insight magazine

Today's CPA | Summer 2017


Technology has “freed” us to work anytime and anywhere.
Todd Shapiro ICPAS President & CEO

We’ve all heard the term work-life “balance.” Now there’s also work-life “integration” and work-life “flexibility”. But what do all of these terms mean? And, more importantly, how are we supposed to manage a workplace when each term means different things to different people?

As Charlie Brown would say, “Oh, good grief!”

The workplace has changed dramatically over the past 20 years, driven heavily by smaller and faster technologies that have made us more mobile, more nimble, and more available. We seamlessly check our emails, make transactions, and remote into our office networks from the devices we hold in the palms of our hands. Technology now tethers us to work 24/7/365—we can work anytime and anywhere.

But, what has that done to the culture of the “workplace” and our ability to actually have work-life balance? And when I say work-life balance, I mean a defined time when one is truly disconnected both mentally and physically from one’s job (not counting when you’re asleep). Our constant connectivity doesn’t just affect oneself, it can and does affect the coworkers around us.

Now, I openly admit to checking and responding to email almost every night and weekend because that’s when I have free time, but I also proactively tell my employees that there’s no expectation of an immediate response. However, I’m learning that’s not always the case in today’s firms and companies.

In some firms, it’s not unusual for a staff person to get an email from a partner on the Friday of a holiday weekend asking them to complete a task by 5 p.m. on Saturday. Is that considered work-life integration?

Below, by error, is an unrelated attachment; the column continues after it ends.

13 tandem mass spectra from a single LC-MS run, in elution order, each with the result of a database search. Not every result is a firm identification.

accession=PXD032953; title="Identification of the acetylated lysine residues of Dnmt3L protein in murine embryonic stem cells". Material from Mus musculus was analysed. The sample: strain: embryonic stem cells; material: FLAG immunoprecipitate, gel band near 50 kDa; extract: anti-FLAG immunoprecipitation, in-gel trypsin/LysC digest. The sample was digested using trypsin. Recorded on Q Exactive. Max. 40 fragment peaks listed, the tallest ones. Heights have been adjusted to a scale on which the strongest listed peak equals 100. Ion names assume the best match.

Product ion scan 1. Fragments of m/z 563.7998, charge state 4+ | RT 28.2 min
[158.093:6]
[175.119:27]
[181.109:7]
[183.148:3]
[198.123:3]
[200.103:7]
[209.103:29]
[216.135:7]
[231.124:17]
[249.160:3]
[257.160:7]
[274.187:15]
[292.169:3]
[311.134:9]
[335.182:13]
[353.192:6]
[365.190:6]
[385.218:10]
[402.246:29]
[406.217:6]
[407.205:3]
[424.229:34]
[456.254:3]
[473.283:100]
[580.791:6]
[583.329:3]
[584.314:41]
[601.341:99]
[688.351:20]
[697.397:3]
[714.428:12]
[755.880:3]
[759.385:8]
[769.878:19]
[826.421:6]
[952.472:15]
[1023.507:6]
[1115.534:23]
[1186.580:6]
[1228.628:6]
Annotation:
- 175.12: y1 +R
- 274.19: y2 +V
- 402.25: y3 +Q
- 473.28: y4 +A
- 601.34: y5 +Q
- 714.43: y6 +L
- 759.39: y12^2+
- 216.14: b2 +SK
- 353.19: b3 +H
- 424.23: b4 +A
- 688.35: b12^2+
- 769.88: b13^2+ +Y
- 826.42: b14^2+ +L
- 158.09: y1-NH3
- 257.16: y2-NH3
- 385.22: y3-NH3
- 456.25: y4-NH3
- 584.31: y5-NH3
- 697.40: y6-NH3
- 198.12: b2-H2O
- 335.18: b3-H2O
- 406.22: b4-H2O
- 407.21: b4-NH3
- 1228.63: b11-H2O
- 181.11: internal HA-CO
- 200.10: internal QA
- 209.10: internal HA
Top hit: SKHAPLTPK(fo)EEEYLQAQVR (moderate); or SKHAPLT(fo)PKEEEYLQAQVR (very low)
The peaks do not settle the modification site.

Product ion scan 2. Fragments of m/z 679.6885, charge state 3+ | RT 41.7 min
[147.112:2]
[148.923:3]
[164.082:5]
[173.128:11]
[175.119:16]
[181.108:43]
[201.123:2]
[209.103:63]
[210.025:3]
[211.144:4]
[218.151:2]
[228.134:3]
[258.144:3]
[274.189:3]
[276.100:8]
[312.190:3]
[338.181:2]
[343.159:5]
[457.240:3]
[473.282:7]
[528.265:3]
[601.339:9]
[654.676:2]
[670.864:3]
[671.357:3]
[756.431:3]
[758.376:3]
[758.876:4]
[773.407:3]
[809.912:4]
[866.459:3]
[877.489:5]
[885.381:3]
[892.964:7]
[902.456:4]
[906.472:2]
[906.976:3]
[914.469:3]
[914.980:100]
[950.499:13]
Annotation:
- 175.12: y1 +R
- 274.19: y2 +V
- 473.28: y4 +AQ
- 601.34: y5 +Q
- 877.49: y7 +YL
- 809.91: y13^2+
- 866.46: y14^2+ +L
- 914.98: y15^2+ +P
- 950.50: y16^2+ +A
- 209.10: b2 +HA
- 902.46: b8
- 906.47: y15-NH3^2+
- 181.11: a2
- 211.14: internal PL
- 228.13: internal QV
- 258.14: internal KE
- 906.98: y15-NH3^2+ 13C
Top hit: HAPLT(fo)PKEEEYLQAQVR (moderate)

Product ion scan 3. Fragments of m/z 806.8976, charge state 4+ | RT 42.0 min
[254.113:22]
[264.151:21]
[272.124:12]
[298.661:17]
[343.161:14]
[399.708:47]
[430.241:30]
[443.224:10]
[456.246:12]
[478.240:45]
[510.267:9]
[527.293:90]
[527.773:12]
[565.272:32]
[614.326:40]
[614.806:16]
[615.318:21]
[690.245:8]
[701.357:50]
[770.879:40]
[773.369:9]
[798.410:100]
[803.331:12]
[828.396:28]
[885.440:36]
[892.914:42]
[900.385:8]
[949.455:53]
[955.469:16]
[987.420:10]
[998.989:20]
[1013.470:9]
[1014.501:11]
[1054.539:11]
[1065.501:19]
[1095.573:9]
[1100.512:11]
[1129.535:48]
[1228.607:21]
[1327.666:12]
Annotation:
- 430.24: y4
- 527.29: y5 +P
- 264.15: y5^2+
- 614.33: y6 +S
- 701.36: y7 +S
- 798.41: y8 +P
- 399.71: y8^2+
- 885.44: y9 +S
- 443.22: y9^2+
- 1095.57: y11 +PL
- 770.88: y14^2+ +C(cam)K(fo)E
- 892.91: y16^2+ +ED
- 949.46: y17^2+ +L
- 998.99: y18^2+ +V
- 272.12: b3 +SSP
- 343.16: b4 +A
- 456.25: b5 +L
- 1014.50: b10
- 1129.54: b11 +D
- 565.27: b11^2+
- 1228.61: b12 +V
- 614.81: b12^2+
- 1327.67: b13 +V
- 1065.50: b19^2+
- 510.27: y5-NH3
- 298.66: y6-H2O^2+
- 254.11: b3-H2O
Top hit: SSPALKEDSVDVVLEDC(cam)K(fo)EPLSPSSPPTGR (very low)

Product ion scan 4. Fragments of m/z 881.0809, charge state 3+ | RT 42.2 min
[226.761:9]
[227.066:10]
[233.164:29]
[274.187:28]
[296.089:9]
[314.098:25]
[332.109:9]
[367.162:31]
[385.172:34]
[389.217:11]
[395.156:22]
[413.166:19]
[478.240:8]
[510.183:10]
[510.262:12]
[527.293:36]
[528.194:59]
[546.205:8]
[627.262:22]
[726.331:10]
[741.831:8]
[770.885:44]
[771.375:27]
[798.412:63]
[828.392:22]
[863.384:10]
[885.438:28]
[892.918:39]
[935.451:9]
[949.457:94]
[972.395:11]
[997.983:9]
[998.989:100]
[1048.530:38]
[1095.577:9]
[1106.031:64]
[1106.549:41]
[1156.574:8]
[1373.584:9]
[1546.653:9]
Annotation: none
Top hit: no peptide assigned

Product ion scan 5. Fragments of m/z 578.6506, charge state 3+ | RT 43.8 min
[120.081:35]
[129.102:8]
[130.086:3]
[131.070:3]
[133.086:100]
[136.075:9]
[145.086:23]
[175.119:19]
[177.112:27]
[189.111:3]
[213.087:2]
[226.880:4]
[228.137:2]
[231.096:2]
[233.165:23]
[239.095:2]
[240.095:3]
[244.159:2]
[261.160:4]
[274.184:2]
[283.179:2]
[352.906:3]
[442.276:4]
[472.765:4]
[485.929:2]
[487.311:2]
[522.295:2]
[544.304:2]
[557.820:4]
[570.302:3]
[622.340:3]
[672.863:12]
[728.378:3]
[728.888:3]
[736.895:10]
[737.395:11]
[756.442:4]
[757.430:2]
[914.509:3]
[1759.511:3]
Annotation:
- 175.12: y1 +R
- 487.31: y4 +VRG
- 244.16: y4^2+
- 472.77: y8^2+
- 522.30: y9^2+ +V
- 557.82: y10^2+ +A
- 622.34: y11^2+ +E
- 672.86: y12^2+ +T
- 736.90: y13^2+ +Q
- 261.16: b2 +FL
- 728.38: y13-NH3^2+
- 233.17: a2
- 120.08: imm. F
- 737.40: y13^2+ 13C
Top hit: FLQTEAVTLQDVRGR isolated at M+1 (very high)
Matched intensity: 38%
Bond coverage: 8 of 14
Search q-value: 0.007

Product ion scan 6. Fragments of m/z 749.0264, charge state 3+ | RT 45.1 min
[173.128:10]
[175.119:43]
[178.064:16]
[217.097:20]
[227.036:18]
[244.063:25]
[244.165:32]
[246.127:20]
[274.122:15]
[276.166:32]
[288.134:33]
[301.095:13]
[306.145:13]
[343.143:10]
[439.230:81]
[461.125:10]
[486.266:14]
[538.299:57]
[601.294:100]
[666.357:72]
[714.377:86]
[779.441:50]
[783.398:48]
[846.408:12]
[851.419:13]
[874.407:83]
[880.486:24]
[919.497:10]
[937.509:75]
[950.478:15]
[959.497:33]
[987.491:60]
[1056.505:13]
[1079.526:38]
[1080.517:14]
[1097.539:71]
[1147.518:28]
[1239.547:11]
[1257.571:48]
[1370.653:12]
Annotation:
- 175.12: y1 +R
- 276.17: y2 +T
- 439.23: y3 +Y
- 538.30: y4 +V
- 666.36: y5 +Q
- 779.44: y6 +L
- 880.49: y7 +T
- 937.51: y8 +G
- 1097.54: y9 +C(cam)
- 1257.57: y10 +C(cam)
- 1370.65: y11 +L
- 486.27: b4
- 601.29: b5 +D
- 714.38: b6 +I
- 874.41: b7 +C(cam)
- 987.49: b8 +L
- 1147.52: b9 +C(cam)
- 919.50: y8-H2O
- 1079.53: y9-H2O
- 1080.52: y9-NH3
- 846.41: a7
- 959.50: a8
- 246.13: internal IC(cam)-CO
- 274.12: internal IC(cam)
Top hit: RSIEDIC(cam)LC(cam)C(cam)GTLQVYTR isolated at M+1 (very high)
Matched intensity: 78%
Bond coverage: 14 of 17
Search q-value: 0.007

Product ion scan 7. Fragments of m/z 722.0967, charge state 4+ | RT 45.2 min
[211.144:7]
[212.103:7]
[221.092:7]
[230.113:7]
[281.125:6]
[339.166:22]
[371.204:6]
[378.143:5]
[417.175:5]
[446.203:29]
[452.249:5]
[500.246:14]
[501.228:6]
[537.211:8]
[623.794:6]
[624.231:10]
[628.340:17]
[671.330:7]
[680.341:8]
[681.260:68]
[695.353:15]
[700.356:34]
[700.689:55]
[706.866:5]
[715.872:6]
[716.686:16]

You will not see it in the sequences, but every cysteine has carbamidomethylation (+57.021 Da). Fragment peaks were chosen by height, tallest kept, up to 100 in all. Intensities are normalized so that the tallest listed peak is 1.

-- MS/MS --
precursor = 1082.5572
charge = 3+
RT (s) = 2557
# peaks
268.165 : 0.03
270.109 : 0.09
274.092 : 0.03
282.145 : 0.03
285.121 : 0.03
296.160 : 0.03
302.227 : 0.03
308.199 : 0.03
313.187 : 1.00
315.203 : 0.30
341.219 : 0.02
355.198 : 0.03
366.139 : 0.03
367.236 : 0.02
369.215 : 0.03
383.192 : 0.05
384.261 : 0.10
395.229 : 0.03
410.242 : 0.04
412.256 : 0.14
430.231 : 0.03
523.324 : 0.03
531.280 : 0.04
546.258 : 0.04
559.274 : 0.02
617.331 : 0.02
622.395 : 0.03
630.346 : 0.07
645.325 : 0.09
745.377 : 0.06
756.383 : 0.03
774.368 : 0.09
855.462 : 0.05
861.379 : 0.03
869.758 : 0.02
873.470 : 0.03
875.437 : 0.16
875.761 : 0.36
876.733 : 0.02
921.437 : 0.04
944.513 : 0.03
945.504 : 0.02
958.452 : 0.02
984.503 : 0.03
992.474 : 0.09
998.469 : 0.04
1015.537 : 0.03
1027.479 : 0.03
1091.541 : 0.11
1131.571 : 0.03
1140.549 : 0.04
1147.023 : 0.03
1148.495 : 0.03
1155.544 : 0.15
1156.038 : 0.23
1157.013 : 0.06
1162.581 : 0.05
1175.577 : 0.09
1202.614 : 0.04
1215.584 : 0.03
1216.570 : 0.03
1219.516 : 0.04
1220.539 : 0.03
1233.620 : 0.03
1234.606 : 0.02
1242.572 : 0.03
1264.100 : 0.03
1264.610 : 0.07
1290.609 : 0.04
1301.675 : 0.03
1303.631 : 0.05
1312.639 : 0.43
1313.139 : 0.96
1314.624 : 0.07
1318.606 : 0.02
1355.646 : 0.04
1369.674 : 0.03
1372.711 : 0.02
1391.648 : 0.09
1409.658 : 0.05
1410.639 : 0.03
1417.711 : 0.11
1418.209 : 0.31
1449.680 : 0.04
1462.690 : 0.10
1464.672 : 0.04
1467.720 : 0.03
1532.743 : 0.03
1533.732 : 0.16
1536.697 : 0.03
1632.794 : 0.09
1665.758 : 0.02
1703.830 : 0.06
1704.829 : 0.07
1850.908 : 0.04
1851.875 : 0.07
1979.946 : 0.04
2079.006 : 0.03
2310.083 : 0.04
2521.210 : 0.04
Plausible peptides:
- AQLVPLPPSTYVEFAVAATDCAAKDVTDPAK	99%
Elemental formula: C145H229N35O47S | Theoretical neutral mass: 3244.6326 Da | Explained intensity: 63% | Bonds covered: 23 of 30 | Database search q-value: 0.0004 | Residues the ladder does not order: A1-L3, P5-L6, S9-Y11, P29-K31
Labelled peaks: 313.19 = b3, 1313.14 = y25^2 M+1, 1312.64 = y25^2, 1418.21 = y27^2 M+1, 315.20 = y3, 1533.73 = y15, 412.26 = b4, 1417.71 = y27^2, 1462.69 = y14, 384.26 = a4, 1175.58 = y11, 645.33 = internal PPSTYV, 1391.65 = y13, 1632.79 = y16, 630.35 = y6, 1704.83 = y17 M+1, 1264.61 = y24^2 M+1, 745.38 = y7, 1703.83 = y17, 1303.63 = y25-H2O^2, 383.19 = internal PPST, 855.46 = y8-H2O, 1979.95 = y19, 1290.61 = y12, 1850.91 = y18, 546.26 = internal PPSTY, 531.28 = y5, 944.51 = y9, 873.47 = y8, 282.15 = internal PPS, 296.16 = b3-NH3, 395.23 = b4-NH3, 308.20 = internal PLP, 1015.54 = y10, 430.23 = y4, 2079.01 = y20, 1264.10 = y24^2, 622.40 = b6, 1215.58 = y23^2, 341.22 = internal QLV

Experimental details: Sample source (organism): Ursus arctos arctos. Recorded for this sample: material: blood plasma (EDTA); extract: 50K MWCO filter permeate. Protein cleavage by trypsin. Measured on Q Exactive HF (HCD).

A partner or senior executive may talk of going to a child’s sporting event but then takes conference calls at the event. Is that work-life flexibility? On the flipside, staffers may have the option to work anytime, which might mean 7 p.m. to 2 a.m. The only way for the manager on the receiving end of their middle-of-the-night emails to disconnect is to literally turn off his or her smartphone.

My point is, technology and our morphing work anytime and anywhere policies have blurred, and maybe even eliminated, our workplace boundaries—those being the physical office and “9-to-5” workday, and if you had work to do beyond it, you stayed late or went back into the office on the weekend. There was only so much you could do or would do at home, and checking work email wasn’t part of it.

Technology has “freed” us to work anytime and anywhere. And yet, staff retention is always identified as a key business challenge.

So, what are we to do? What do young professionals want? As we shot my recent CEO video, we talked with graduating accounting students from DePaul University about their expectations for work-life “something”. Not surprisingly, their answers were all across the board. Some anticipate some level of work-life integration; others want jobs where they can truly get away from it all on nights and weekends.

It’s easy to get caught up in trends as we try to attract and retain talent. In the end, I think we business leaders need to pause and ask ourselves what kind of work environment and workplace culture we truly want to create for our teams. We have the opportunity to uniquely define our paths. Will your definition of work-life “whatever-you-want-to-call-it” help advance the value of the CPA profession?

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